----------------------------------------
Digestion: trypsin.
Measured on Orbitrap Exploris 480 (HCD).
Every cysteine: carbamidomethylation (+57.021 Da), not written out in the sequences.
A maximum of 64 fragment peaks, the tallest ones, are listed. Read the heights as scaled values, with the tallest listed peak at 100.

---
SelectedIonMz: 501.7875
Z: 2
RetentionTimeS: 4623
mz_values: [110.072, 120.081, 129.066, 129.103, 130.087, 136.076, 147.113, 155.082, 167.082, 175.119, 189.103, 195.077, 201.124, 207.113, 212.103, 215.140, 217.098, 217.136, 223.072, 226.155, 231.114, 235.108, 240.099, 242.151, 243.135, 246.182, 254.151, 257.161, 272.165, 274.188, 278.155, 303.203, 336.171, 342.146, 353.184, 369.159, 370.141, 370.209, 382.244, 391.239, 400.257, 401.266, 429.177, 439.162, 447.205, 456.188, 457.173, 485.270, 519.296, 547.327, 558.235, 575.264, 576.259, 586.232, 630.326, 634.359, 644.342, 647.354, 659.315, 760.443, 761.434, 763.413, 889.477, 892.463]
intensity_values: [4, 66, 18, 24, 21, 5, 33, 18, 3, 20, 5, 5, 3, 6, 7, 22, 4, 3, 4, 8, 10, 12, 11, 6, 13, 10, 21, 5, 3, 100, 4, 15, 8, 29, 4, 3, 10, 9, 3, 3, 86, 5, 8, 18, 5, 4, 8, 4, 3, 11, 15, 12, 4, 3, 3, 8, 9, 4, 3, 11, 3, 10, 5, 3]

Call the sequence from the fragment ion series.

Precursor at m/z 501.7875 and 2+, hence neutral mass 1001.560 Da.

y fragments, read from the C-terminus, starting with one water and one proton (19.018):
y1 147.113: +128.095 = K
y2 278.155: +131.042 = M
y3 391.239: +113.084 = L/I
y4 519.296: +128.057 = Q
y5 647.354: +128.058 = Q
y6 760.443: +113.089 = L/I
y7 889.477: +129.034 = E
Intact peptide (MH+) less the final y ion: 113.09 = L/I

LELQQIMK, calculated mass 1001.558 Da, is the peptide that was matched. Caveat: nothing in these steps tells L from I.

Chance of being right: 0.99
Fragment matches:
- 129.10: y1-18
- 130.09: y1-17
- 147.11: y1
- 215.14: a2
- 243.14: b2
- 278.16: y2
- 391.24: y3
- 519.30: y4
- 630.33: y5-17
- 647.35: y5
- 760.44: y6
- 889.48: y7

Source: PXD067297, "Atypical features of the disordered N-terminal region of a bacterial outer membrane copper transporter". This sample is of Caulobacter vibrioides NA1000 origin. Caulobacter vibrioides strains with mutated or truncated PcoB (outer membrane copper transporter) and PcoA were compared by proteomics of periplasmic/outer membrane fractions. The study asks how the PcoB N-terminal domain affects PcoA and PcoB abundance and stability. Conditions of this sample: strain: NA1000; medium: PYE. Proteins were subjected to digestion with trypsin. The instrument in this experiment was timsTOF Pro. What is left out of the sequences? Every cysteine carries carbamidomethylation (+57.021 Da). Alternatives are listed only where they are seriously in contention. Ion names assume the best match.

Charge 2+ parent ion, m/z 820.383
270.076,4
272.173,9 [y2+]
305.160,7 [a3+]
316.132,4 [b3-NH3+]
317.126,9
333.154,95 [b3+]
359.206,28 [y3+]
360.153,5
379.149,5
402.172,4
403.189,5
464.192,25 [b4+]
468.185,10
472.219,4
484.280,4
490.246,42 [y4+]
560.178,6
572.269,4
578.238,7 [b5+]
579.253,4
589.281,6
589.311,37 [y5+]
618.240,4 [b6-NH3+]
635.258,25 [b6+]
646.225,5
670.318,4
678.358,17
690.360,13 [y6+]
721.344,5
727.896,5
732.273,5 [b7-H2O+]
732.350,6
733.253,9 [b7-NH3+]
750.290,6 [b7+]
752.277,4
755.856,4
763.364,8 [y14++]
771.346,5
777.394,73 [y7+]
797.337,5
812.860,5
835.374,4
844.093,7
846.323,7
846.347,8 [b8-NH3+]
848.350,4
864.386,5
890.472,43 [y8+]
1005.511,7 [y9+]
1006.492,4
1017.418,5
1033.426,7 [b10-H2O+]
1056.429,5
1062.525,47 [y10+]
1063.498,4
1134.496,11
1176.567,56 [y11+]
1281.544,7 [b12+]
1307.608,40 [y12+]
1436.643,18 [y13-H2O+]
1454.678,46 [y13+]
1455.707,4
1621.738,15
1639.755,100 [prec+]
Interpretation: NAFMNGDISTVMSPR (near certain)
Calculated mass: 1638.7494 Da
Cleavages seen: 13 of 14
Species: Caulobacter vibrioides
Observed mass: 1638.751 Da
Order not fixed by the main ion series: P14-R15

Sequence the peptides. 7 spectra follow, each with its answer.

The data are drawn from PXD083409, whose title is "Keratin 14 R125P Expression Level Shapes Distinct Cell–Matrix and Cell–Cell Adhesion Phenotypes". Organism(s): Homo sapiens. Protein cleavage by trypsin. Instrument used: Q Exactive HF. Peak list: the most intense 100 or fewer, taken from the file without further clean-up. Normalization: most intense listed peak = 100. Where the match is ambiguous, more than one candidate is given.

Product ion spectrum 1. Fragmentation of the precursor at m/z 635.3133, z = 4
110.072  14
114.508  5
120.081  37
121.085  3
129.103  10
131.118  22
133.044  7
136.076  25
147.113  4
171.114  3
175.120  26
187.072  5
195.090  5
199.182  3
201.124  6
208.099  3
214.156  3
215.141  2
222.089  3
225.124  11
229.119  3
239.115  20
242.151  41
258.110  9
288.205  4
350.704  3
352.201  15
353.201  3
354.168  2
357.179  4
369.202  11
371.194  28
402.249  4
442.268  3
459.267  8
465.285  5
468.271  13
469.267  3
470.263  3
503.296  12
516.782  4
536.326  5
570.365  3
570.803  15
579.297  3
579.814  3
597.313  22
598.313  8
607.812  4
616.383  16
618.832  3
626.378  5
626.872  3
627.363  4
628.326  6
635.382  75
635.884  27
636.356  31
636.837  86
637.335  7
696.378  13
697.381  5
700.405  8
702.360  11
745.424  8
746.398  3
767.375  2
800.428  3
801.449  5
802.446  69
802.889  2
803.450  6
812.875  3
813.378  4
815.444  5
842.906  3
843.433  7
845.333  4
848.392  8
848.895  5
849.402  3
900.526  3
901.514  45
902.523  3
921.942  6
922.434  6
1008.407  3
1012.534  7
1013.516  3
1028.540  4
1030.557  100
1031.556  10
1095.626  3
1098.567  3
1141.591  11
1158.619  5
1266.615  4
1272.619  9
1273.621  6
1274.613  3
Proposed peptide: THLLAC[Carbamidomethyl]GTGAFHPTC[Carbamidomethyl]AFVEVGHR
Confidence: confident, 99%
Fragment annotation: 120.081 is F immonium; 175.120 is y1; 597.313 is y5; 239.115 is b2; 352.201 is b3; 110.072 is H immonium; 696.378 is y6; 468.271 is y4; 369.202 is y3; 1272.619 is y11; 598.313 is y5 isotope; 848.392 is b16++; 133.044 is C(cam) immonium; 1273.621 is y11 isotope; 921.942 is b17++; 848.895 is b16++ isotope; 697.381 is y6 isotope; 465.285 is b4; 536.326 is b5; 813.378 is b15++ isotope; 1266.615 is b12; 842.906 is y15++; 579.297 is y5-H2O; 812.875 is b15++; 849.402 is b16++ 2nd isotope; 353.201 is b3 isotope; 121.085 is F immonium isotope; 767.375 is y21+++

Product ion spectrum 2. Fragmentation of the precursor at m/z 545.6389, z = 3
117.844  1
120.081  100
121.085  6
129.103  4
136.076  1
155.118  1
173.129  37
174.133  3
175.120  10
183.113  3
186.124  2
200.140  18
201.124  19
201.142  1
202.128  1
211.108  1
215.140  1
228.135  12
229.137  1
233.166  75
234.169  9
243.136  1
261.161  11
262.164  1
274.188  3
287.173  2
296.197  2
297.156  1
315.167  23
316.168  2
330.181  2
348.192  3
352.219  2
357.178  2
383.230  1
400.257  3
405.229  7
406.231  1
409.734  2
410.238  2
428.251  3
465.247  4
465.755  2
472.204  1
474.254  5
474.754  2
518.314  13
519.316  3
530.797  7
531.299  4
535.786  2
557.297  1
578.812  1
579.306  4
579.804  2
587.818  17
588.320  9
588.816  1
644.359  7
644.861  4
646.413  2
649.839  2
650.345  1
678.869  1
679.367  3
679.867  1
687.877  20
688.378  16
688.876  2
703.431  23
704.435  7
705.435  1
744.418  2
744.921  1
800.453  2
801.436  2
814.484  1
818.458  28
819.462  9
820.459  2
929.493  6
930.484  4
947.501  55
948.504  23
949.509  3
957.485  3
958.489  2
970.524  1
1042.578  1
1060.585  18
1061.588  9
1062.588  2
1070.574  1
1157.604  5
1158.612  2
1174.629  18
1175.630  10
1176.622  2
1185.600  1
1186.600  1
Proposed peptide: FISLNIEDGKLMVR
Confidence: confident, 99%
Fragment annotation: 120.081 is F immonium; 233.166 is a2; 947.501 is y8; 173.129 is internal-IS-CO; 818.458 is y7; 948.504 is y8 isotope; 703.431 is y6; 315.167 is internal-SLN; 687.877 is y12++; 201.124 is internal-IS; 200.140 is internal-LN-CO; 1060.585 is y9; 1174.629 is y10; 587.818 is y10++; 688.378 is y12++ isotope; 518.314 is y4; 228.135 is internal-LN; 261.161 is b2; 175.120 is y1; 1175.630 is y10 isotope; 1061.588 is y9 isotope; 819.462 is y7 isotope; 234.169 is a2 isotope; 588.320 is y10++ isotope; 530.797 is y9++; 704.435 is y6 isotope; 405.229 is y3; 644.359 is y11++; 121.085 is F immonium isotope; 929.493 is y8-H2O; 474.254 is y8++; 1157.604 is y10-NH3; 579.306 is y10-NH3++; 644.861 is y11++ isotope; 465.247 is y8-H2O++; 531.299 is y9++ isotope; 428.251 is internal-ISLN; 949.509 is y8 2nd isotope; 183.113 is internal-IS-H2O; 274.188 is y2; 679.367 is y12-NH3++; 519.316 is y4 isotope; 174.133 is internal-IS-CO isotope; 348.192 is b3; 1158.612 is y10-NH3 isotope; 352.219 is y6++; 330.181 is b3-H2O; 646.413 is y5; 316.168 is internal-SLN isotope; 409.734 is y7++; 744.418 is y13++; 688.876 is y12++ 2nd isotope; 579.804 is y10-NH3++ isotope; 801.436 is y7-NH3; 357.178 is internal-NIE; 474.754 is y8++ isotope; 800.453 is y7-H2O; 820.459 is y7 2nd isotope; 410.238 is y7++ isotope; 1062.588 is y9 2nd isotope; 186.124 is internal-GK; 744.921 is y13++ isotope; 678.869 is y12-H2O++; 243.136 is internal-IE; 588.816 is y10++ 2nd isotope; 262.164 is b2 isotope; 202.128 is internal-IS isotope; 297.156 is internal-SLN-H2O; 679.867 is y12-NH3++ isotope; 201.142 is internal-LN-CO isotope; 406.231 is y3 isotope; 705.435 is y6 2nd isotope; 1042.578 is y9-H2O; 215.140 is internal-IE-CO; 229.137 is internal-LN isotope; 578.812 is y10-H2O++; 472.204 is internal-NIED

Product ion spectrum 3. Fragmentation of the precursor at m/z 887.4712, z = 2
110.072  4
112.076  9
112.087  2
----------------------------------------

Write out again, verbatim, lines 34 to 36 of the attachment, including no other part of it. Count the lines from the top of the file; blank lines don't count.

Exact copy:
- 647.35: y5
- 760.44: y6
- 889.48: y7